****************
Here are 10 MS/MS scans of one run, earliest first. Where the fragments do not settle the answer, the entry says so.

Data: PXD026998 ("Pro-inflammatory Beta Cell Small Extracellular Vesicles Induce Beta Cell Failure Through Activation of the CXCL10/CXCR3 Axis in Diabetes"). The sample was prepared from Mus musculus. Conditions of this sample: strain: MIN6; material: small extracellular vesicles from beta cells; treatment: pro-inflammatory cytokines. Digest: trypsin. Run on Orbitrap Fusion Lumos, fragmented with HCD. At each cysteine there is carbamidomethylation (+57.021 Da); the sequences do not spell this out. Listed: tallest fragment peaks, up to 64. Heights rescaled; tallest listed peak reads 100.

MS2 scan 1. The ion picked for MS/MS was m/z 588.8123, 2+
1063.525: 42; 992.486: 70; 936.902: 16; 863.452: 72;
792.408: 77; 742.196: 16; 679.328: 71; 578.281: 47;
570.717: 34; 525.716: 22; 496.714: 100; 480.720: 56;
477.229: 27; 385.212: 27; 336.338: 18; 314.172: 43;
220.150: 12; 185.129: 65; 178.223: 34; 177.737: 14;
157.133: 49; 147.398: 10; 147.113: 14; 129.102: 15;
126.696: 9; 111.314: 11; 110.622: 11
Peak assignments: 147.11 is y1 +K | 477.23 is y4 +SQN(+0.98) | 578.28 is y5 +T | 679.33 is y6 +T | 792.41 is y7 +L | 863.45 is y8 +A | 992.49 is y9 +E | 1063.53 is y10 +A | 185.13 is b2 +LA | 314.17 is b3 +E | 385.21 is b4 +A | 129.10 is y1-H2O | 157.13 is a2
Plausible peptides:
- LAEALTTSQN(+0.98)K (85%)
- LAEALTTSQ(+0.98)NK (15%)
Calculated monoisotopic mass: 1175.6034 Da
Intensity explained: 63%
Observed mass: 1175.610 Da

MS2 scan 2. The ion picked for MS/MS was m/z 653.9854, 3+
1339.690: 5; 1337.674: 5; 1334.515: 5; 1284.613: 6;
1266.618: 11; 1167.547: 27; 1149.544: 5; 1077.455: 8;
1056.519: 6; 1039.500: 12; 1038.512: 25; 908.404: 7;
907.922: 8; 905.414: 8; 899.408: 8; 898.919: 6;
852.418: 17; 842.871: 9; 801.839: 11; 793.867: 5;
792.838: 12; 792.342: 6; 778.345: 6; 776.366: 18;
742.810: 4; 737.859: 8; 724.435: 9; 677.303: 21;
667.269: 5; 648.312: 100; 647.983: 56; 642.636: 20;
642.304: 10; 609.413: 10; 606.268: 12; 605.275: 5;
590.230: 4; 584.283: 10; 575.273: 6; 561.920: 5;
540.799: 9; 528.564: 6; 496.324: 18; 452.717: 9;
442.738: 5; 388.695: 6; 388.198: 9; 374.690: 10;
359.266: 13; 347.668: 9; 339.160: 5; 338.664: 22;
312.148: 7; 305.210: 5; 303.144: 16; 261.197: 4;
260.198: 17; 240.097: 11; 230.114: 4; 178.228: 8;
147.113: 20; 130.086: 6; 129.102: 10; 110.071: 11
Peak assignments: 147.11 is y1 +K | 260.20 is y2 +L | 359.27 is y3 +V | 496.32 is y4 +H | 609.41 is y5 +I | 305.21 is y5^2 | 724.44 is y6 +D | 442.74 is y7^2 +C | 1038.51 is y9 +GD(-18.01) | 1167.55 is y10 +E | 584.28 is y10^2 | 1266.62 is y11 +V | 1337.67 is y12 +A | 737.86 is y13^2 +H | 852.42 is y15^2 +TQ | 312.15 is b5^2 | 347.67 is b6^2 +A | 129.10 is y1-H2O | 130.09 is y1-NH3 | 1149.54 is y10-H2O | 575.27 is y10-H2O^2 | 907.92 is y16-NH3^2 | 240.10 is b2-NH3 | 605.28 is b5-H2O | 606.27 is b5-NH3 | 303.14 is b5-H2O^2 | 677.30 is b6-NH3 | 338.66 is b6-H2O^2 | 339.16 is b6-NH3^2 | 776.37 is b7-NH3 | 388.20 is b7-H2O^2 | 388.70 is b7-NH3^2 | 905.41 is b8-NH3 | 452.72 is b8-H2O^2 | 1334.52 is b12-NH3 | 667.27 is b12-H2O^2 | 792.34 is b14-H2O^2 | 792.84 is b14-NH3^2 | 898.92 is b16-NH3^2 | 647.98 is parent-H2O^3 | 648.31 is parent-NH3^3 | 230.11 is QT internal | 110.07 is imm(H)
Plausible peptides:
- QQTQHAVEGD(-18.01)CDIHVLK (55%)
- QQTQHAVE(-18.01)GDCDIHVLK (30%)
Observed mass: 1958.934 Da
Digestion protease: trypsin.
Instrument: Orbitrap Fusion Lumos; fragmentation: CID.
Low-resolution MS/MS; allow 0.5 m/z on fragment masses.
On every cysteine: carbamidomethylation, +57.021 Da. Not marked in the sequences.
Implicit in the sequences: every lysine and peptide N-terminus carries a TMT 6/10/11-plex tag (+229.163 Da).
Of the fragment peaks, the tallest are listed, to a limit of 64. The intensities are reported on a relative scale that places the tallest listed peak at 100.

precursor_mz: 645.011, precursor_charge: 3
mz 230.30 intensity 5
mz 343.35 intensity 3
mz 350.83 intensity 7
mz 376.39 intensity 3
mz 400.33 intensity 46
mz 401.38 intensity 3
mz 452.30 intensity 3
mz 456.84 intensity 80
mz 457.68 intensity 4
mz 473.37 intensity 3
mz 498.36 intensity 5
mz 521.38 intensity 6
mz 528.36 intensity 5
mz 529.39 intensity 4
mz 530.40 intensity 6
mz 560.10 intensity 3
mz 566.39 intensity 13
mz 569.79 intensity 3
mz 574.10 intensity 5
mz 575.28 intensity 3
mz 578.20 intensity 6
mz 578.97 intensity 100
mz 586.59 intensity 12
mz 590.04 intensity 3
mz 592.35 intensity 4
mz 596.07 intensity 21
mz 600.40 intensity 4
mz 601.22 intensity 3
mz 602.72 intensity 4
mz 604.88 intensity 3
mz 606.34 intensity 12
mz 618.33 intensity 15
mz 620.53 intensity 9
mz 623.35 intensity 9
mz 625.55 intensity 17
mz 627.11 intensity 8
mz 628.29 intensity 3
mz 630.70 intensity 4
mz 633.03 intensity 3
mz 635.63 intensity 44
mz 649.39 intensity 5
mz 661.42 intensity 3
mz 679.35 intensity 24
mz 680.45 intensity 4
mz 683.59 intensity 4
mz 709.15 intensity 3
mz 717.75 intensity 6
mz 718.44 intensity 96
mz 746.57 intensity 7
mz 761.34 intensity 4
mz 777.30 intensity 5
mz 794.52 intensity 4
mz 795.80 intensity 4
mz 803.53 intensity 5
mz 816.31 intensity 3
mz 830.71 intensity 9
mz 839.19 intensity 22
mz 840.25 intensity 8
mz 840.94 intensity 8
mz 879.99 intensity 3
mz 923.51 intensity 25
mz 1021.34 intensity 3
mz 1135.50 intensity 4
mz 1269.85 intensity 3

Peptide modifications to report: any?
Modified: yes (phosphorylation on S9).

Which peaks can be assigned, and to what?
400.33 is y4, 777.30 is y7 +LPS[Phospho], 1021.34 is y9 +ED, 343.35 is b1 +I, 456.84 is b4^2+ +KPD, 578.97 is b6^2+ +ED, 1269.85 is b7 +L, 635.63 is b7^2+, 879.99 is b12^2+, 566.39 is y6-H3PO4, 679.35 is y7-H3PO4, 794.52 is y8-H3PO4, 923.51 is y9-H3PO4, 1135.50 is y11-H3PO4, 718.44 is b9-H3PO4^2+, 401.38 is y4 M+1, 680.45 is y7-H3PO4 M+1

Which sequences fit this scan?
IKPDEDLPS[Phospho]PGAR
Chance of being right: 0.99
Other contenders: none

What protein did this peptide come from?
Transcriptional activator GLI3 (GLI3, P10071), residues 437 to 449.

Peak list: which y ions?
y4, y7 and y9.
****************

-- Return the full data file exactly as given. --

Here are 10 MS/MS scans of one run, earliest first. Where the fragments do not settle the answer, the entry says so.

Data: PXD026998 ("Pro-inflammatory Beta Cell Small Extracellular Vesicles Induce Beta Cell Failure Through Activation of the CXCL10/CXCR3 Axis in Diabetes"). The sample was prepared from Mus musculus. Conditions of this sample: strain: MIN6; material: small extracellular vesicles from beta cells; treatment: pro-inflammatory cytokines. Digest: trypsin. Run on Orbitrap Fusion Lumos, fragmented with HCD. At each cysteine there is carbamidomethylation (+57.021 Da); the sequences do not spell this out. Listed: tallest fragment peaks, up to 64. Heights rescaled; tallest listed peak reads 100.

MS2 scan 1. The ion picked for MS/MS was m/z 588.8123, 2+
1063.525: 42; 992.486: 70; 936.902: 16; 863.452: 72;
792.408: 77; 742.196: 16; 679.328: 71; 578.281: 47;
570.717: 34; 525.716: 22; 496.714: 100; 480.720: 56;
477.229: 27; 385.212: 27; 336.338: 18; 314.172: 43;
220.150: 12; 185.129: 65; 178.223: 34; 177.737: 14;
157.133: 49; 147.398: 10; 147.113: 14; 129.102: 15;
126.696: 9; 111.314: 11; 110.622: 11
Peak assignments: 147.11 is y1 +K | 477.23 is y4 +SQN(+0.98) | 578.28 is y5 +T | 679.33 is y6 +T | 792.41 is y7 +L | 863.45 is y8 +A | 992.49 is y9 +E | 1063.53 is y10 +A | 185.13 is b2 +LA | 314.17 is b3 +E | 385.21 is b4 +A | 129.10 is y1-H2O | 157.13 is a2
Plausible peptides:
- LAEALTTSQN(+0.98)K (85%)
- LAEALTTSQ(+0.98)NK (15%)
Calculated monoisotopic mass: 1175.6034 Da
Intensity explained: 63%
Observed mass: 1175.610 Da

MS2 scan 2. The ion picked for MS/MS was m/z 653.9854, 3+
1339.690: 5; 1337.674: 5; 1334.515: 5; 1284.613: 6;
1266.618: 11; 1167.547: 27; 1149.544: 5; 1077.455: 8;
1056.519: 6; 1039.500: 12; 1038.512: 25; 908.404: 7;
907.922: 8; 905.414: 8; 899.408: 8; 898.919: 6;
852.418: 17; 842.871: 9; 801.839: 11; 793.867: 5;
792.838: 12; 792.342: 6; 778.345: 6; 776.366: 18;
742.810: 4; 737.859: 8; 724.435: 9; 677.303: 21;
667.269: 5; 648.312: 100; 647.983: 56; 642.636: 20;
642.304: 10; 609.413: 10; 606.268: 12; 605.275: 5;
590.230: 4; 584.283: 10; 575.273: 6; 561.920: 5;
540.799: 9; 528.564: 6; 496.324: 18; 452.717: 9;
442.738: 5; 388.695: 6; 388.198: 9; 374.690: 10;
359.266: 13; 347.668: 9; 339.160: 5; 338.664: 22;
312.148: 7; 305.210: 5; 303.144: 16; 261.197: 4;
260.198: 17; 240.097: 11; 230.114: 4; 178.228: 8;
147.113: 20; 130.086: 6; 129.102: 10; 110.071: 11
Peak assignments: 147.11 is y1 +K | 260.20 is y2 +L | 359.27 is y3 +V | 496.32 is y4 +H | 609.41 is y5 +I | 305.21 is y5^2 | 724.44 is y6 +D | 442.74 is y7^2 +C | 1038.51 is y9 +GD(-18.01) | 1167.55 is y10 +E | 584.28 is y10^2 | 1266.62 is y11 +V | 1337.67 is y12 +A | 737.86 is y13^2 +H | 852.42 is y15^2 +TQ | 312.15 is b5^2 | 347.67 is b6^2 +A | 129.10 is y1-H2O | 130.09 is y1-NH3 | 1149.54 is y10-H2O | 575.27 is y10-H2O^2 | 907.92 is y16-NH3^2 | 240.10 is b2-NH3 | 605.28 is b5-H2O | 606.27 is b5-NH3 | 303.14 is b5-H2O^2 | 677.30 is b6-NH3 | 338.66 is b6-H2O^2 | 339.16 is b6-NH3^2 | 776.37 is b7-NH3 | 388.20 is b7-H2O^2 | 388.70 is b7-NH3^2 | 905.41 is b8-NH3 | 452.72 is b8-H2O^2 | 1334.52 is b12-NH3 | 667.27 is b12-H2O^2 | 792.34 is b14-H2O^2 | 792.84 is b14-NH3^2 | 898.92 is b16-NH3^2 | 647.98 is parent-H2O^3 | 648.31 is parent-NH3^3 | 230.11 is QT internal | 110.07 is imm(H)
Plausible peptides:
- QQTQHAVEGD(-18.01)CDIHVLK (55%)
- QQTQHAVE(-18.01)GDCDIHVLK (30%)
Observed mass: 1958.934 Da
Digestion protease: trypsin.
Instrument: Orbitrap Fusion Lumos; fragmentation: CID.
Low-resolution MS/MS; allow 0.5 m/z on fragment masses.
On every cysteine: carbamidomethylation, +57.021 Da. Not marked in the sequences.
Implicit in the sequences: every lysine and peptide N-terminus carries a TMT 6/10/11-plex tag (+229.163 Da).
Of the fragment peaks, the tallest are listed, to a limit of 64. The intensities are reported on a relative scale that places the tallest listed peak at 100.

precursor_mz: 645.011, precursor_charge: 3
mz 230.30 intensity 5
mz 343.35 intensity 3
mz 350.83 intensity 7
mz 376.39 intensity 3
mz 400.33 intensity 46
mz 401.38 intensity 3
mz 452.30 intensity 3
mz 456.84 intensity 80
mz 457.68 intensity 4
mz 473.37 intensity 3
mz 498.36 intensity 5
mz 521.38 intensity 6
mz 528.36 intensity 5
mz 529.39 intensity 4
mz 530.40 intensity 6
mz 560.10 intensity 3
mz 566.39 intensity 13
mz 569.79 intensity 3
mz 574.10 intensity 5
mz 575.28 intensity 3
mz 578.20 intensity 6
mz 578.97 intensity 100
mz 586.59 intensity 12
mz 590.04 intensity 3
mz 592.35 intensity 4
mz 596.07 intensity 21
mz 600.40 intensity 4
mz 601.22 intensity 3
mz 602.72 intensity 4
mz 604.88 intensity 3
mz 606.34 intensity 12
mz 618.33 intensity 15
mz 620.53 intensity 9
mz 623.35 intensity 9
mz 625.55 intensity 17
mz 627.11 intensity 8
mz 628.29 intensity 3
mz 630.70 intensity 4
mz 633.03 intensity 3
mz 635.63 intensity 44
mz 649.39 intensity 5
mz 661.42 intensity 3
mz 679.35 intensity 24
mz 680.45 intensity 4
mz 683.59 intensity 4
mz 709.15 intensity 3
mz 717.75 intensity 6
mz 718.44 intensity 96
mz 746.57 intensity 7
mz 761.34 intensity 4
mz 777.30 intensity 5
mz 794.52 intensity 4
mz 795.80 intensity 4
mz 803.53 intensity 5
mz 816.31 intensity 3
mz 830.71 intensity 9
mz 839.19 intensity 22
mz 840.25 intensity 8
mz 840.94 intensity 8
mz 879.99 intensity 3
mz 923.51 intensity 25
mz 1021.34 intensity 3
mz 1135.50 intensity 4
mz 1269.85 intensity 3

Peptide modifications to report: any?
Modified: yes (phosphorylation on S9).

Which peaks can be assigned, and to what?
400.33 is y4, 777.30 is y7 +LPS[Phospho], 1021.34 is y9 +ED, 343.35 is b1 +I, 456.84 is b4^2+ +KPD, 578.97 is b6^2+ +ED, 1269.85 is b7 +L, 635.63 is b7^2+, 879.99 is b12^2+, 566.39 is y6-H3PO4, 679.35 is y7-H3PO4, 794.52 is y8-H3PO4, 923.51 is y9-H3PO4, 1135.50 is y11-H3PO4, 718.44 is b9-H3PO4^2+, 401.38 is y4 M+1, 680.45 is y7-H3PO4 M+1

Which sequences fit this scan?
IKPDEDLPS[Phospho]PGAR
Chance of being right: 0.99
Other contenders: none

What protein did this peptide come from?
Transcriptional activator GLI3 (GLI3, P10071), residues 437 to 449.

Peak list: which y ions?
y4, y7 and y9.